My husband and I went on our first, childfree, weekend away in many years at the end of last month. Destination - Chipping Norton, to their Literary Festival. I have looked at the programmes for lots of literary festivals over the last few years but have not felt able to attend due to ongoing health issues,as I suffer with panic attacks and find it difficult to travel away from home. However, I decided to bit the bullet and after tentatively showing my husband the programme, his words 'well book want you want to see and I will take you', I booked a number of events and started looking for a hotel for the night (after securing a weekend of childcare care of my mum).
Chipping Norton is not too far from Worcester and we were there within an hour. The weather was not ideal, grey and odd heavy showers (my umbrella broke and so husband could be spotted going between venues with a very fetching pink, spotty and frilly umbrella), however the close proximity of the main venues meant we never got very wet.
I have met a number of authors and publicists through social networking, however there is only so much that can be discussed in 140 character tweets or emails. I was pleased to see that a number of my favourite authors would be attending, although it was a shame that Penny Vincenzi and Jo Baker were unable to attend.
Our first event was a last minute addition to the calendar - Sir Roger Bannister. This was a very interesting talk which was led by Caroline Sanderson from the Bookseller Non-fiction. The event was sponsored by Send Out Cards who gave each member of the audience a gorgeous gingerbread biscuit. There were many memories discussed during the session and the session ended with questions from the audience, who were listening to every word from Sir Roger Bannister as he reimicised the build up to and that most important race of his life.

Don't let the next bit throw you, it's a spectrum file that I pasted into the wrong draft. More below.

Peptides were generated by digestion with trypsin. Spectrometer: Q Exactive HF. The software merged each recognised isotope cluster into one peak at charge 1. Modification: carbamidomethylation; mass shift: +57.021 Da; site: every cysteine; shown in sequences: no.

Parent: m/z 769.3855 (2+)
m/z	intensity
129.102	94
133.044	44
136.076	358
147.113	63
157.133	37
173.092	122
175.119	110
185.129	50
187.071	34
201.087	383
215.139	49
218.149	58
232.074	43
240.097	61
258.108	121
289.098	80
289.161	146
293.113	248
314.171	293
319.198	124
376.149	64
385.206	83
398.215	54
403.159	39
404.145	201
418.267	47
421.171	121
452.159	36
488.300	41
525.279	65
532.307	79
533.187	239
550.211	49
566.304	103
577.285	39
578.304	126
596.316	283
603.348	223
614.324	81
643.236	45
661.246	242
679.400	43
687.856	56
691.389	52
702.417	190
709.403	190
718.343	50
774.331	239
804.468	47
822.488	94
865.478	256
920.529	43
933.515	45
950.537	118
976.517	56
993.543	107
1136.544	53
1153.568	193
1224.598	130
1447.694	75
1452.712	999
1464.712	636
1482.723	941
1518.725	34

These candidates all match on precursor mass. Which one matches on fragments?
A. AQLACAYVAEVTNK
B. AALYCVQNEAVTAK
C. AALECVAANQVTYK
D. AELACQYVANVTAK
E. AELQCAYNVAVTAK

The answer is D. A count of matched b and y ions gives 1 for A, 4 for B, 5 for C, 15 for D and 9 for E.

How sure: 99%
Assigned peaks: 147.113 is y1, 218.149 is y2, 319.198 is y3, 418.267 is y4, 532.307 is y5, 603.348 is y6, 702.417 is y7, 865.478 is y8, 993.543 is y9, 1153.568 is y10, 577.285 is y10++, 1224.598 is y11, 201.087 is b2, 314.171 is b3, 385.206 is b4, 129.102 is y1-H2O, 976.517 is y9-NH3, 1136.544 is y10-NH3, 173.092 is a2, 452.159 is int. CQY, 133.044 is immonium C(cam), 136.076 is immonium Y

Sunday morning saw an early start, the venue, the Theatre was a beautiful setting for a chat beween Fanny Blake and Nicci French, entitled One Writer: Two Minds with Nicci French. For those of you who don't know, Nicci French is actually a husband and wife team, Nicci Gerrard and Sean French, who work together, but alone, to write fantastic crime fiction. They work together to loosely plot a novel and then one will go away to write chapter one, before emailling it to the other who edits it, returns it and then after it has been agreed, the second author will write chapter two. Fanny Blake was a fantastic host and she delved deeper into this partnership and I really enjoyed listening to how the novels evolve and take shape. This is another author that my husband has shown an interest in reading. Unfortunately I did not manage to get my book signed by this partnership as we had to rush over to the Town Hall for Does Opinion Matter? with Tim Dowling, India Knight, Lucy Mangan, Jane Wenham-Jones.
Does Opinion Matter? with Tim Dowling, India Knight, Lucy Mangan, Jane Wenham-Jones was the one event where my husband said " Didn't think you would go to that sort of thing". The only reason I can think of is that it was 'journalists', however I really enjoyed the event and he was happy in the corner on Candy Crush! It was a lively discussion listened to by a packed out Town Hall. We had had to rush over from the previous event and it was nearly standing room only, trying to find a spare couple of seats together, in the end I found one in the back row and husband lurked at the back! I am not a Guardian reader but I think after this event I will be - I have missed out on Lucy Mangan and Tim Dowling's columns but they sound very good. I have read a number of India Knight's work and was pleased to be able to hear her writing strategies and daily life within the panel's daily life and their own ways of writing their columns.